Date of Award
University or Center
Atlanta University (AU)
School of Social Work
Significance of Study
During the world World War II years, it was shown how the races could successfully fight together for a common cause. There wes conflict in some instance, but on the whole, the composite picture contained facts which proved that men of different colors could overcome race prejudice and become friends, When the war was over, most of these same men returned to their homes; some of them remained liberal in their beliefs, while others reverted to their pre-war habit of denouncing people of different nationalities and refraining from cooperating. In order to further race relations in a community, It has been desirable to approach the job on a cooperative basis. The Urban League in Englewood, New Jersey has based its rendering of social services on interracial cooperation In planning. The National Urban League has been an organization which has believed that cooperation between the Negro and white races could lead to the social and economic Improvement of Negroes. Specifically, the purpose of the National Urban League has been "To promote interracial organization and action to improve economic and social conditions among Negro populations in cities, to conduct social research and planning in behalf of the Negro population; to promote specific social work activities among Negroes until other agencies are found to accept responsibility for such programs; to promote the occupational advancement of Negroes by carrying on programs of Industrial relations, vocational guidance, and public education, and to encourage the training of Negro social workers through fellowships in accredited schools of social work.
Purpose of Study
The purpose of this study will be to present the social services rendered by the Englewood Urban League, These social services will be analyzed in relation to the needs of the Negroes in the Englewood community.
Method of Procedure
The information for this study has been collected chiefly from the published and unpublished material of the Englewood Urban League, Interviews were held with Mrs. Marion Forrester and Mrs. Consuella Giles. In making this study, much valuable information was gained through the material of such authors as Wayne McMillen, Jesse teiner, E.C. Lindeman, Adeline Sterling and others.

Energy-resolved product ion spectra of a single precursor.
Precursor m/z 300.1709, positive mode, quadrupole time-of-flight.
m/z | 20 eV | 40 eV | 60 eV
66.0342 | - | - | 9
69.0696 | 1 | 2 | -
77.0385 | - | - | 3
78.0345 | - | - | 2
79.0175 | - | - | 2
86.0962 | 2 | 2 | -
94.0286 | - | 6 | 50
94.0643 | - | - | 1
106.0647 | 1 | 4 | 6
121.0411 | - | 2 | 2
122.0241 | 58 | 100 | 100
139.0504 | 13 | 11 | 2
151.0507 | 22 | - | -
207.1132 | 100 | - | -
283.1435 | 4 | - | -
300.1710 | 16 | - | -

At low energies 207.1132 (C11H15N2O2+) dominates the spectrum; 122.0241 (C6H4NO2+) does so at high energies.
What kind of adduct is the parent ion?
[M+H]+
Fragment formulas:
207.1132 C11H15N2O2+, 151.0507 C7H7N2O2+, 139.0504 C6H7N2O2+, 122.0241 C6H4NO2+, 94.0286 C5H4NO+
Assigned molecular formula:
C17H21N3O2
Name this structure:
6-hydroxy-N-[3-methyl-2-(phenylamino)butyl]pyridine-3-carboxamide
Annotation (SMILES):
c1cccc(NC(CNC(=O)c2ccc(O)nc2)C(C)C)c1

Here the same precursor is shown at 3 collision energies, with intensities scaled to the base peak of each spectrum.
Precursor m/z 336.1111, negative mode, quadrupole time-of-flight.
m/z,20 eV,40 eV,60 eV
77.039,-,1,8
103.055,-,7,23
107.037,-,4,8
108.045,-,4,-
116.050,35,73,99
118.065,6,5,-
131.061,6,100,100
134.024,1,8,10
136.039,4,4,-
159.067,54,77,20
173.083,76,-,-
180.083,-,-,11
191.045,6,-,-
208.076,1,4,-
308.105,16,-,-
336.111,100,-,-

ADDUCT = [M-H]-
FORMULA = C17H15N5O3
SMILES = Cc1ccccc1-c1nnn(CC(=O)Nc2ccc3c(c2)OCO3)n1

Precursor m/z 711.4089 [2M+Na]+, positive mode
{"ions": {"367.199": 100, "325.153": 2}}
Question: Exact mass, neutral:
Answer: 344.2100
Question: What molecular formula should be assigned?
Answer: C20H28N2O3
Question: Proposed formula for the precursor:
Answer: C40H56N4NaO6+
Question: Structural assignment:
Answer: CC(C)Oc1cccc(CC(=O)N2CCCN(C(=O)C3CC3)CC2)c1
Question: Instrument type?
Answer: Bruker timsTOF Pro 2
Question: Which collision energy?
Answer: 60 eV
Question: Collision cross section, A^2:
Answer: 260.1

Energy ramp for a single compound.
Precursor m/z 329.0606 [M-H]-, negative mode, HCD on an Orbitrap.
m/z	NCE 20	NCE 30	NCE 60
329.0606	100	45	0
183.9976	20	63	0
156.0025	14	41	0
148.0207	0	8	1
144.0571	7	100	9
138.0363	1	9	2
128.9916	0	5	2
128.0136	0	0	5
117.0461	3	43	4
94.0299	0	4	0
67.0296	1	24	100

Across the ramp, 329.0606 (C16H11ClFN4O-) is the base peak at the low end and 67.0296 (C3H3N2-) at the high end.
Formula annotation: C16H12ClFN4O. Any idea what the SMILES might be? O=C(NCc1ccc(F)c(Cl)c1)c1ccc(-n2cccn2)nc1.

Summary and Conclusions
The purpose of this study has been to present and analyze the social services of the Englewood Urban League in relation to the needs of the Negroes in the community. As a result of this study, the author has concluded!
1. Englewood was a residential community and was located four miles from New York City, It was protected by a Master flan, a Zoning Code, and a Building Code. The fourth Ward was where the Lincoln school was located and this was where the majority of the Negro population re sided. Three Negro teachers were placed in this school by the Englewood Urban League during the past two years.
2. Since 1930, the population had grown consistently, The attitudes of the whites toward the Negroes had tended to be peternalistic. The principal employment of Negroes in Englewood had been domestic while those engaged in the various professions usually worked in New York City.
3. The Englewood Urban League had been Incorporated in 1943 and in 1944, a permanent home had been established for the League and an Executive Secretary and Office Secretary employed.
4. Englewood Urban League had served as a medium through which the Negroes could verbalize their problems and through cooperative methods. seek ways of solving them. The Board of Directors had been composed of thirty lay persons who had been elected at the annual meeting of the League. The League had operated through its ten active committees which had been made up from the membership.
5. The educational activities of the League had been directed toward cementing better relationships between the school and the Negro community.
6.The Englewood Urban League had made use of the Credit Union plan which had encouraged thri.ft and made loans for orovident ourposes.
7.The Englewood Urban League had realized that the effectiveness of Its social services could be furthered through cooperating with other organizations.
8. The EnglewOod Urban Loa-ue had been an important organization In Englewood. It had attempted to meet the needs of the Negroes through its varied and stimulating program of activity, The Negro community had awakened to the fact that in order for the League to continue to be successful, cooperation between the races should be continued.
Whitley, Elsie Hermoine, "A study of social services rendered by The Urban League in Englewood, New Jersey." (1948). ETD Collection for AUC Robert W. Woodruff Library. 925.